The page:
Also, it is worth keeping in mind the fact that people suffering from depression also show increased risk of developing heart-related medical conditions as well.
The Causes that Lead to Depression
There is no unanimous response to the question of what exactly causes depression. However, there are several schools of thought that adopt different points of view when it comes to trying to explain the phenomena.
Some researchers believe that the cause that leads to the development of depression lies in biological factors.
According to them, the answer lies in the way certain neurotransmitters in the human brain start to behave erratically when the levels of serotonin drop.
These neurotransmitters are responsible for pleasure, happiness as well as levels of energy, and they are a potential explanation to how the symptoms behind depression arise.
Other researchers blame the development of depression on psychological factors such as personality traits and development.
According to them, depression appears in people who have a personality inclined towards depression and who experience certain events in their lives that trigger the onset of this mood disorder.
An interesting approach is provided by those researchers who believe depression is a cause of our evolution as human beings. According to these people, the high prevalence of inherited depression is due to the fact that the human gene pool has developed some form of “depressive gene” meant to help with the reproductive fitness.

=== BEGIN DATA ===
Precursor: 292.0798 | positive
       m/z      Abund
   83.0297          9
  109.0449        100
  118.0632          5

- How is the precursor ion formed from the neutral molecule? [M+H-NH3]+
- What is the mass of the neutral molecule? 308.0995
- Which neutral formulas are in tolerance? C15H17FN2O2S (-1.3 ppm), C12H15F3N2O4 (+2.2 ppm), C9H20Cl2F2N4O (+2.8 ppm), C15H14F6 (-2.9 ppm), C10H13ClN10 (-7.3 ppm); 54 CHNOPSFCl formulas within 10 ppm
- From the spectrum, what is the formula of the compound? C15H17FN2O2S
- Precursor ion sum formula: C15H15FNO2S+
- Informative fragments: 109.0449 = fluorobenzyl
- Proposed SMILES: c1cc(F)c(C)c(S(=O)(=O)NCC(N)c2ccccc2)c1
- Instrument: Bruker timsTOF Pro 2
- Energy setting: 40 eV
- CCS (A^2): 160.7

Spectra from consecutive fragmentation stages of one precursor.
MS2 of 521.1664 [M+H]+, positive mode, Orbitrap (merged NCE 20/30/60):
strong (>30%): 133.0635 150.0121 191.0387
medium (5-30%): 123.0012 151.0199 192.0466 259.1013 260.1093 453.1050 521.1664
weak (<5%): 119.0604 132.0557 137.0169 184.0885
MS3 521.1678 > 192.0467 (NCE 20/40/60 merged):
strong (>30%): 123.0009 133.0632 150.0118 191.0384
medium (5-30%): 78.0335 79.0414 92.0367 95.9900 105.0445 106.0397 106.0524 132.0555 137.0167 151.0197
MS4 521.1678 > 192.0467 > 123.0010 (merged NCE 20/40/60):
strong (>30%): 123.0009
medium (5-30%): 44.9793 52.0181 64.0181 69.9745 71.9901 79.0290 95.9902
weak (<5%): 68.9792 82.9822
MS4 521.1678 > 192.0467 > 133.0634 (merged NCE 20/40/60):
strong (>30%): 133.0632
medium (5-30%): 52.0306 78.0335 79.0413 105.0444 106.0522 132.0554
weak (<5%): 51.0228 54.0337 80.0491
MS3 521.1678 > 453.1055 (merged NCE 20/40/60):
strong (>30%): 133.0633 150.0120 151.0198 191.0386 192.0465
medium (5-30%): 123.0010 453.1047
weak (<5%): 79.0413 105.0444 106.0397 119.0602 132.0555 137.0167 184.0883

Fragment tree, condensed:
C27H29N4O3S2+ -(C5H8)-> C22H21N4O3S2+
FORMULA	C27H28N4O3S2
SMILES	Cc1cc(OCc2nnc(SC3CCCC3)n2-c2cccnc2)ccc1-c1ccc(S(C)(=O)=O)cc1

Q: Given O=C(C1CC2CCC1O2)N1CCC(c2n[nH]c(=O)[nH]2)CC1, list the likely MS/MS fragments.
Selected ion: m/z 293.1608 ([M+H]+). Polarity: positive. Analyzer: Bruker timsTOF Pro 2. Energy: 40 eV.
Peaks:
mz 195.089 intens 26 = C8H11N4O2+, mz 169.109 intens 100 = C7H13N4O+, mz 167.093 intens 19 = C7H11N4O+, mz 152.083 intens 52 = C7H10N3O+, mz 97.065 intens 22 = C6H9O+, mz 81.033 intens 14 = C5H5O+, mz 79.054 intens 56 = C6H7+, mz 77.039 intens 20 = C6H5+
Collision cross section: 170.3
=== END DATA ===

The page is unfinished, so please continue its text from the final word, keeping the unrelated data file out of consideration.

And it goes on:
Depression and Suicidal Thoughts
It happens very often that people associate depression with suicidal thoughts – and not without any reason, actually. Depressive people experience a wide range of emotions which can be overwhelming.
Not finding pleasure in things one used to love, not being able to find a meaning in life, feeling helpless when faced with events that go beyond human control – all these things can lead a person to the edge of a breakdown.
When depression comes along with physical symptoms as well, life is really difficult to handle. Even more than that (and very much paradoxically), suicidal thoughts are frequently associated with anti-depressive medication as well.
In certain cases, medication does not elevate one’s mood, but “settles” the negative feelings to the point where a person is feeling “numb” and the feelings of worthlessness are accentuated. Consequently, this leads some people who are under medical treatment for depression to experience suicidal thoughts.
It is of the utmost importance that those who experience low moods for extended periods of time visit a specialist and receive treatment.
From counseling (group or personal) to certain forms of therapy, there are many things one can do to alleviate the pain (on the inside and on the outside as well).
Depression may not be “cured”, but it can be handled and there are many, many examples of people who have learned to live with it.
Life can be beautiful again, but those who find themselves in such situations should definitely seek out help because the condition can actually worsen if left completely untreated for long periods of time.